The Lack of Combustion Air: A Potentially Deadly Problem

We are excited to share this guest blog post from a trusted inspector, Glen Welch, on the Lack of Combustion Air


I retired with 30 years of service from the natural gas industry at the age of 55 and started Welch Engineering, which is a Real Estate Inspection and Testing Firm. During my career at Atlanta Gas Light Company, as an Engineer and District Manager, I investigated a number of explosions, fires and deaths.

Several of the fires and deaths were the result of a lack of Combustion Air needed for natural gas appliances to burn properly. The code requires 50 cubic feet of air per 1,000 BTUs of natural gas used in the room where the appliances are located. Most of the time this becomes a problem when rooms are finished in a basement. It can also occur in an attic when it is encapsulated with foam. Many times the required permit/county inspection has not been obtained and the work was done by a non-licensed contractor. The original basement probably had plenty of combustion air, but now that rooms have been added, the area with the natural gas appliances (which I usually call a Utility Closet) is now a confined space and the need for Combustion Air has not been considered.

Lack of Combustion Air can result in a fire and/or death.  In the normal natural gas combustion process the byproducts of combustion are heat, water vapor and carbon dioxide (CO2). Incomplete combustion of natural gas, due to the lack of required  Combustion Air, produces carbon and carbon monoxide (CO), which can be deadly. Carbon (commonly called soot) can build up in the flue, block the exhaust, cause flame roll-out and burn the house down — and we all know that carbon monoxide gas can cause injury/death.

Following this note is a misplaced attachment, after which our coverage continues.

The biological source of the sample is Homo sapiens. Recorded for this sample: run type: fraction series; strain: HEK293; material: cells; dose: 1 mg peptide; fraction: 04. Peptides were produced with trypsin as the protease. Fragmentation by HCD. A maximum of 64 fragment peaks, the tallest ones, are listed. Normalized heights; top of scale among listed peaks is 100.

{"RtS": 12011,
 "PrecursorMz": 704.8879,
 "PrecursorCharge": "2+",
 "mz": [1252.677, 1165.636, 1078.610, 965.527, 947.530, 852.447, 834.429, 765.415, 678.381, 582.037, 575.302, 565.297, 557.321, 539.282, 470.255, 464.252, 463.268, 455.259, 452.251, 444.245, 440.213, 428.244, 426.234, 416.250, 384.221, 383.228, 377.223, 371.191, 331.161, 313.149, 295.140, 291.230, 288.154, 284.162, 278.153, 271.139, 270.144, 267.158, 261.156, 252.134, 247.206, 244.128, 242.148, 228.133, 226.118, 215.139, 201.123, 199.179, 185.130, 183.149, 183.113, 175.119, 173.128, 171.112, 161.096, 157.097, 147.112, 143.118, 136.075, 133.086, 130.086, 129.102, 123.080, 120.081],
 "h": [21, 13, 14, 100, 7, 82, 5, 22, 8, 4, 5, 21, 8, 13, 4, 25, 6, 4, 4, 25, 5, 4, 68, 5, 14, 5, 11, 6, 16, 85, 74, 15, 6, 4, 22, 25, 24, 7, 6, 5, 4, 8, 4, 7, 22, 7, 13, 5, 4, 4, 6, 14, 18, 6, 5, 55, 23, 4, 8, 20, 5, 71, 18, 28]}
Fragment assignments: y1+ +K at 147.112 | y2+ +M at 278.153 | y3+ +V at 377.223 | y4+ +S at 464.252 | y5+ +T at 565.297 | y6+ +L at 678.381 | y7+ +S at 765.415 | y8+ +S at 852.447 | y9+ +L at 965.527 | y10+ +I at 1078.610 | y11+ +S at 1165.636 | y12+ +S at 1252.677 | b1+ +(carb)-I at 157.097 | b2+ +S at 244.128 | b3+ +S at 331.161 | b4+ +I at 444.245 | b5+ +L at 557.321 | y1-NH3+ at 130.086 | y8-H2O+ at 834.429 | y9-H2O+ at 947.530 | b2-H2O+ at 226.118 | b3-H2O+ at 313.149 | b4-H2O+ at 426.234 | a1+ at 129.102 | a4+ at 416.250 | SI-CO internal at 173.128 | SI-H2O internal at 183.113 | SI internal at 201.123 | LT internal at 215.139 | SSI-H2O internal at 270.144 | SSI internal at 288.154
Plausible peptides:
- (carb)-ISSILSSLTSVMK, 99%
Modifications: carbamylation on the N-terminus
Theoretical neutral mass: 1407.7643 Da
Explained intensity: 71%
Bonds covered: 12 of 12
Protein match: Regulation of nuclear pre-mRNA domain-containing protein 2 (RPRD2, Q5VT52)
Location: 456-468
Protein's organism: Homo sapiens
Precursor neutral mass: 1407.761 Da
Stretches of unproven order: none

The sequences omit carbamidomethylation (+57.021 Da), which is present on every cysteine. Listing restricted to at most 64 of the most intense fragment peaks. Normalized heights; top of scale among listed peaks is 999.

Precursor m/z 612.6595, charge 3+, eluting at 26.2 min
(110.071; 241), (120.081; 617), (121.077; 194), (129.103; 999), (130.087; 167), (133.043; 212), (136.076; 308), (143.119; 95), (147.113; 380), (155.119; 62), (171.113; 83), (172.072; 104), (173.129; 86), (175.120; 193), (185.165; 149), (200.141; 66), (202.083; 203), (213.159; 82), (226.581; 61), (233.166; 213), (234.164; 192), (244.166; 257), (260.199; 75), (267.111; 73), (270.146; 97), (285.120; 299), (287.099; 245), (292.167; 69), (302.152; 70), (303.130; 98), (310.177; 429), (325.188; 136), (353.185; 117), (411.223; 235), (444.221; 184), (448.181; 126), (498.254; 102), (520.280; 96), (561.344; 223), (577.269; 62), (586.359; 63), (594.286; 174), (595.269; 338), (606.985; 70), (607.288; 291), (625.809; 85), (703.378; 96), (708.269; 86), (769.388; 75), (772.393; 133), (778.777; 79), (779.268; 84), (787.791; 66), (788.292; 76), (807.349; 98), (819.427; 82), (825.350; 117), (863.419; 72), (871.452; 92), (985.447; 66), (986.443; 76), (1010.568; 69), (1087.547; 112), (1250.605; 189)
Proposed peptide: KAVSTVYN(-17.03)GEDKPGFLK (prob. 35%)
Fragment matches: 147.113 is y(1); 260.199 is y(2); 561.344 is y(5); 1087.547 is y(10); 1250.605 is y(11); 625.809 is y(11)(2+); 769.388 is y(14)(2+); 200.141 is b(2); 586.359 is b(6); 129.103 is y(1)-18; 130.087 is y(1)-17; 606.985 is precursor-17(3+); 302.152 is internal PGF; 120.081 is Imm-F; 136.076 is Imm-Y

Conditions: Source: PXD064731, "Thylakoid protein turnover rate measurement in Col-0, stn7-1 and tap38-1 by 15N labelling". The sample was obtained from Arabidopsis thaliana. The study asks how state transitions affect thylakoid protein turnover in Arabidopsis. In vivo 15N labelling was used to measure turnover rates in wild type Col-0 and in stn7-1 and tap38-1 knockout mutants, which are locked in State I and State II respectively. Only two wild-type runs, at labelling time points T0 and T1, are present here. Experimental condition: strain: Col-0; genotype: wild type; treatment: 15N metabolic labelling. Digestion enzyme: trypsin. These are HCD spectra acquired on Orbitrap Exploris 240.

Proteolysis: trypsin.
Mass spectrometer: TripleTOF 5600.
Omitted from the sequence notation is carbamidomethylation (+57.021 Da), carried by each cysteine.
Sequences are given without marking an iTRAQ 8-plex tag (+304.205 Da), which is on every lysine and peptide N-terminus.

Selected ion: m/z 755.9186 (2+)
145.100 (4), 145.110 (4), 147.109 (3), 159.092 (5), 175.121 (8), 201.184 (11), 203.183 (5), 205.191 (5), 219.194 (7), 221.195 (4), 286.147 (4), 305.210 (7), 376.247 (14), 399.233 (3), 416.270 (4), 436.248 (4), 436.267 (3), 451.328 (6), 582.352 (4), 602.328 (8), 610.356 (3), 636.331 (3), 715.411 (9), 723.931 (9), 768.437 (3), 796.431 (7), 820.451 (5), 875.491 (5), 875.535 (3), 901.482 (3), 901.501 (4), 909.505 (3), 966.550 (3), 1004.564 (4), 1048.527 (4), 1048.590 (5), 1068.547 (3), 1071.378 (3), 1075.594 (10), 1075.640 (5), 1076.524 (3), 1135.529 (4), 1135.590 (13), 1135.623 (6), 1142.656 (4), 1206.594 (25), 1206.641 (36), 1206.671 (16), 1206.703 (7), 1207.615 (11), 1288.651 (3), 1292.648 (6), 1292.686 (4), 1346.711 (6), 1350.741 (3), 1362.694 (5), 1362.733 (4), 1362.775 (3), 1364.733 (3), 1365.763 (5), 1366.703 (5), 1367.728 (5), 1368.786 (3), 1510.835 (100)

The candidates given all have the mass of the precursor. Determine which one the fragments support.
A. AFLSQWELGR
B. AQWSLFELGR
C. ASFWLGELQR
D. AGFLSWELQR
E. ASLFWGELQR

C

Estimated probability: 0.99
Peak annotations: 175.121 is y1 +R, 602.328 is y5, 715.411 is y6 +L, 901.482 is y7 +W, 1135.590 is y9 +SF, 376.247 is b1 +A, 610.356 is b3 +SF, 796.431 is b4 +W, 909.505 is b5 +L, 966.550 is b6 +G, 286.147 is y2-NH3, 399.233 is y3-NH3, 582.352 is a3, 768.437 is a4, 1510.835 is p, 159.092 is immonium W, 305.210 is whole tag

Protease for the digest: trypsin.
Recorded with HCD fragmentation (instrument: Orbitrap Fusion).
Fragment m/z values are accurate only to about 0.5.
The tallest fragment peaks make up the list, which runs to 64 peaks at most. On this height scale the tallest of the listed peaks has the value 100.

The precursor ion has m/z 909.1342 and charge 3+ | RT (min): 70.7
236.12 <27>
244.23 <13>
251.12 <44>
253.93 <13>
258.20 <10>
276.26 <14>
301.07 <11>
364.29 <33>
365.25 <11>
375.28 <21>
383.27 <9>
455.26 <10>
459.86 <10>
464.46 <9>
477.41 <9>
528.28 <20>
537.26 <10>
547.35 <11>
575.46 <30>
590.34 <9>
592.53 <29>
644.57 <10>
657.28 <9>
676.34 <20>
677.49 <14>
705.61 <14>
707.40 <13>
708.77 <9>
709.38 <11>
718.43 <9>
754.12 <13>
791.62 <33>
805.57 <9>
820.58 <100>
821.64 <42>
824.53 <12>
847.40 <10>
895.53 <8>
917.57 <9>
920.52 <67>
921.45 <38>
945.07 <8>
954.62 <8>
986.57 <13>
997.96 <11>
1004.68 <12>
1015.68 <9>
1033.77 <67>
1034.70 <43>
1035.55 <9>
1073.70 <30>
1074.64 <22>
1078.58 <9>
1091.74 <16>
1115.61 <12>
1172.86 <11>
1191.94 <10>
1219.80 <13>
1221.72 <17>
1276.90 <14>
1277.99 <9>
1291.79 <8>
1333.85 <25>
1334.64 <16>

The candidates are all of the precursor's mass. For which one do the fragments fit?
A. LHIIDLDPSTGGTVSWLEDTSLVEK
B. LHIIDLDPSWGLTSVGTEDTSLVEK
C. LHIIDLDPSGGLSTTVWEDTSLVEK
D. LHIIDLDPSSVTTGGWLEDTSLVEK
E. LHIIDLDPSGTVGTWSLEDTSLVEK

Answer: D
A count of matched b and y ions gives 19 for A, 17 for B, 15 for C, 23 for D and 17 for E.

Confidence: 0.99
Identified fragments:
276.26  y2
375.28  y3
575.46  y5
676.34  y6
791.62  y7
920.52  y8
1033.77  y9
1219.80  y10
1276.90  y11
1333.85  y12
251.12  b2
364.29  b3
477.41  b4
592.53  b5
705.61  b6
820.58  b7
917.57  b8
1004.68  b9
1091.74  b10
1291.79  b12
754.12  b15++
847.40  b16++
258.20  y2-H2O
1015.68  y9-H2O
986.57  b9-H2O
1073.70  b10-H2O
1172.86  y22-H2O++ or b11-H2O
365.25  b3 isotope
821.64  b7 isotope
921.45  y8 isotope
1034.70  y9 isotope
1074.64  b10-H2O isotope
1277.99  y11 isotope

As you will commonly see in my inspection reports, I usually calculate how much combustion air is needed and try to explain the problem.  Many times the BuildFax Report I provide tells the true story (that no permits were issued). The customer indicates in the disclosure statement that everything was done to code, but I’m telling you the real story and possibly saving someone’s life down the road.

Example:  The finished rooms in a basement has left a utility closet with a solid door and the utility closet  is 10’ x 10’  with a  9’ ceiling. Multiplying equals 900 cubic feet of air that can be used for combustion. The original unfinished basement was 26’ x 30’ x 9’ which  equals 7,020 cubic feet of combustion air available.  If the furnace uses 100,000 Btus per hour and the water heater uses 40,000 Btus per hour we have a total need of 140,000 appliance Btus per hour in the room. Multiplying 50 cubic feet x 140 equals 7000 cubic feet of combustion air needed for the proper/safe combustion of the natural gas appliances according to the fuel gas code. —– What did the unlicensed/non-permitted basement room finishing do?  It left only 900 cubic feet of combustion air per hour in the utility closet and the appliances need 7000 cubic feet of air per hour. Note that the original unfinished basement had 7,020 cubic feet (26 x 30 x 9) of combustion air for the furnace and water heater, which was just barely enough.

The lack of Combustion Air is a potential deadly problem.

I know this information is more than you needed or wanted to know, but please take away the potential seriousness of the problem.

Thank you for using Welch Engineering for your inspection services.


lack of combustion air

Glenn C Welch, Esq., PE.

President and General Counsel

Welch Engineering, LLC

1345 Bridgemill Avenue

Canton GA 30114

cell 404-514-4519

fax 770-345-2209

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